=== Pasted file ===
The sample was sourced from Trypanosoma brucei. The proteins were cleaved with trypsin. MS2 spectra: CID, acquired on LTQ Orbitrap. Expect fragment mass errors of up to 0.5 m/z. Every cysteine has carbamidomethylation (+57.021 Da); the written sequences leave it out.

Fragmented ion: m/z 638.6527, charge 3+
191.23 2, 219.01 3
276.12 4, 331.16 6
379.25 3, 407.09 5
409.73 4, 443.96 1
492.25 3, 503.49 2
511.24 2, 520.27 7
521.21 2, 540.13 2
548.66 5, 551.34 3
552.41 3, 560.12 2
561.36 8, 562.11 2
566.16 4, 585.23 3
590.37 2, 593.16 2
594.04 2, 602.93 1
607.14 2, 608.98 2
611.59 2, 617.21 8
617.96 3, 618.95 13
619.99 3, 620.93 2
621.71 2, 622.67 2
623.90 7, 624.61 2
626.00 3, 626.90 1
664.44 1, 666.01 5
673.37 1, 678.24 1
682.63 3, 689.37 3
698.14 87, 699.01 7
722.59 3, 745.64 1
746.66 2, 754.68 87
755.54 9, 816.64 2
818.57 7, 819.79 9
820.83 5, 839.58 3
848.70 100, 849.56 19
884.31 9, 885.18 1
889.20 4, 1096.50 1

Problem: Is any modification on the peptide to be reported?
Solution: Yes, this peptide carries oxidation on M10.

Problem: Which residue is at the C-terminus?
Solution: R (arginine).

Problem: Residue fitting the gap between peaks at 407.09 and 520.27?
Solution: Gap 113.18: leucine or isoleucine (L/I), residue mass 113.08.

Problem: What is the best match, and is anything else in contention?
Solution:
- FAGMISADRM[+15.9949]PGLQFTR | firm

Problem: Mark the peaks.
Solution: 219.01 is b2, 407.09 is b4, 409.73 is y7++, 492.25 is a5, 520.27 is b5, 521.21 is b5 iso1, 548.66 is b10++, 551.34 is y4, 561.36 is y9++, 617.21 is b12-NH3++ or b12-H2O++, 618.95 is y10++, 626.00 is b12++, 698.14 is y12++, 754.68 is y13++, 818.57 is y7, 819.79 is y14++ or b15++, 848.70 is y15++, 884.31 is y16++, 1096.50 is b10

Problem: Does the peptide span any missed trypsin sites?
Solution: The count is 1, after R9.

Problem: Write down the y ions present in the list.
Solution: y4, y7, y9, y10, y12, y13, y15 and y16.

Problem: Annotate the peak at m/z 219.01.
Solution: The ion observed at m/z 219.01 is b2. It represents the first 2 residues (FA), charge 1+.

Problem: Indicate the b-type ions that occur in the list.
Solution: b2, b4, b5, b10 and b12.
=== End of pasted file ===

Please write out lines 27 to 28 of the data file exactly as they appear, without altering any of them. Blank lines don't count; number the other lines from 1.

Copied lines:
722.59 3, 745.64 1
746.66 2, 754.68 87